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Press Release

Former Uniontown Resident Pleads Guilty to Distributing Material Depicting the Sexual Exploitation of a Minor

For Immediate Release
U.S. Attorney's Office, Western District of Pennsylvania

PITTSBURGH, PA - A previous resident of Uniontown, Pennsylvania pleaded guilty in federal court to a charge of distributing material depicting the sexual exploitation of a minor, United States Attorney Eric G. Olshan announced today.

William Kenneth Bosley, Jr., age 53, who is currently incarcerated at the Somerset State Correctional Institution on a previous felony conviction, pleaded guilty to one count before United States District Judge J. Nicholas Ranjan.

In connection with the guilty plea, the court was advised that Bosley sent a sexually explicit photograph of a minor via text message.

Sentencing is scheduled for October 16, 2023. The law provides for a total sentence of not less than 5 years and not more than 20 years in prison, a fine of not more than $250,000, or both. Under the Federal Sentencing Guidelines, the actual sentence imposed is based upon the seriousness of the offense and the prior criminal history, if any, of the defendant.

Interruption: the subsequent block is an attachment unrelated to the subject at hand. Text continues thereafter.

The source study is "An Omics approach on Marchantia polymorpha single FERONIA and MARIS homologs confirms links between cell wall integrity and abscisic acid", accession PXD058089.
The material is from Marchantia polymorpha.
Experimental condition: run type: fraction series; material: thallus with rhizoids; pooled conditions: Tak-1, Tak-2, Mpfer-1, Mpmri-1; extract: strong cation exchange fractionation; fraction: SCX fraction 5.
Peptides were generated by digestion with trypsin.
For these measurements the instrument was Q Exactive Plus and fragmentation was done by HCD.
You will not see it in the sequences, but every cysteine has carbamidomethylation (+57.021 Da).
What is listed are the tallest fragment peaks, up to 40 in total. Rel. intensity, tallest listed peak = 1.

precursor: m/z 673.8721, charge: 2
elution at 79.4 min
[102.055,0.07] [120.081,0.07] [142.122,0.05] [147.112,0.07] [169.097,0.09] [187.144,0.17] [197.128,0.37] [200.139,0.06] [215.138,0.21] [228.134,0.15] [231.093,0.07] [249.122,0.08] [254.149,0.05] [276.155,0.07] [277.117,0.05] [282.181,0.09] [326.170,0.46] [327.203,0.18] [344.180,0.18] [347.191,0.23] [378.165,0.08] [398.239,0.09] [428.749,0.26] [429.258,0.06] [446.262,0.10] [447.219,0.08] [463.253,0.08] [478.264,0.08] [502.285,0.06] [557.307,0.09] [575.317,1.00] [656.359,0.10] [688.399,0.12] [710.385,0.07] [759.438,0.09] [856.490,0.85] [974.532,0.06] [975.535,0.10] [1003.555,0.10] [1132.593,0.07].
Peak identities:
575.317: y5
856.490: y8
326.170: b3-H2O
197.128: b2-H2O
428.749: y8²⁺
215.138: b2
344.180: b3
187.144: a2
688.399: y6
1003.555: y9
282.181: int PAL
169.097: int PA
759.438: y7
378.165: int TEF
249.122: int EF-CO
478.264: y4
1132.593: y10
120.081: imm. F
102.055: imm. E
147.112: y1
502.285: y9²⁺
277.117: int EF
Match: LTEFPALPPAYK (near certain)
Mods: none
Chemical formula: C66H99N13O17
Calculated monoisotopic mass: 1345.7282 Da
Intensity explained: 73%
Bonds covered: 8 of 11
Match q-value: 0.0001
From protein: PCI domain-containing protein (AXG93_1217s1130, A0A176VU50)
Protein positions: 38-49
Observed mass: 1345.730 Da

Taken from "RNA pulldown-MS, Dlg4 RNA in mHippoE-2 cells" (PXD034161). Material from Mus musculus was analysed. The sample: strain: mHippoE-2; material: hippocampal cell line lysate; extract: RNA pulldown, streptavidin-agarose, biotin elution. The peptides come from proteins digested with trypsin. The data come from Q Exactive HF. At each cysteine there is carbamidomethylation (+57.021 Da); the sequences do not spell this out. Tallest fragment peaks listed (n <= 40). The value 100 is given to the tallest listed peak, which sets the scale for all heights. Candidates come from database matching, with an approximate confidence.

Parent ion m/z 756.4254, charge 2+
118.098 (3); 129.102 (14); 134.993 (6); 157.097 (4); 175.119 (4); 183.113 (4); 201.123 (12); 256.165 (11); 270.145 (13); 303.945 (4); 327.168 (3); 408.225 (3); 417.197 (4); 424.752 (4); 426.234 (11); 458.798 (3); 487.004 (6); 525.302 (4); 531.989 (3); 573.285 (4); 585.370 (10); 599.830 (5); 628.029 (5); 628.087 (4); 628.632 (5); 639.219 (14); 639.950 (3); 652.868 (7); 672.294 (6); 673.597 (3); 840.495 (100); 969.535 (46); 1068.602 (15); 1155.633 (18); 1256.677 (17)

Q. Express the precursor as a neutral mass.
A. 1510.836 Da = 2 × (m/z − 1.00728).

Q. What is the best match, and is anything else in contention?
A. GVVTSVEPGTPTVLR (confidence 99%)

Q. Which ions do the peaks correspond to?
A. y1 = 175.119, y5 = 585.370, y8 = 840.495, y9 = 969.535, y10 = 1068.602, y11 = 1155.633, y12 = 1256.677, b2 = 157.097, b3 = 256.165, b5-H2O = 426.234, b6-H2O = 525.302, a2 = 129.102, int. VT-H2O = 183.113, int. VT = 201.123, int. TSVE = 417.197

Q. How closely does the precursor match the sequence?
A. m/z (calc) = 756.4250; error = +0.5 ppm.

Pending sentencing, the court ordered the defendant be detained.

This case was brought as part of Project Safe Childhood, a nationwide initiative launched in May 2006 by the Department of Justice to combat the growing epidemic of child sexual exploitation and abuse. Led by the United States Attorneys' Offices and the Criminal Division's Child Exploitation and Obscenity Section (CEOS), Project Safe Childhood marshals federal, state, and local resources to locate, apprehend, and prosecute individuals who sexually exploit children, and to identify and rescue victims. For more information about Project Safe Childhood, please visit

Assistant United States Attorney Jeffrey R. Bengel is prosecuting this case on behalf of the government.

The Federal Bureau of Investigation conducted the investigation that led to the prosecution of William Bosley.

Updated June 29, 2023

Project Safe Childhood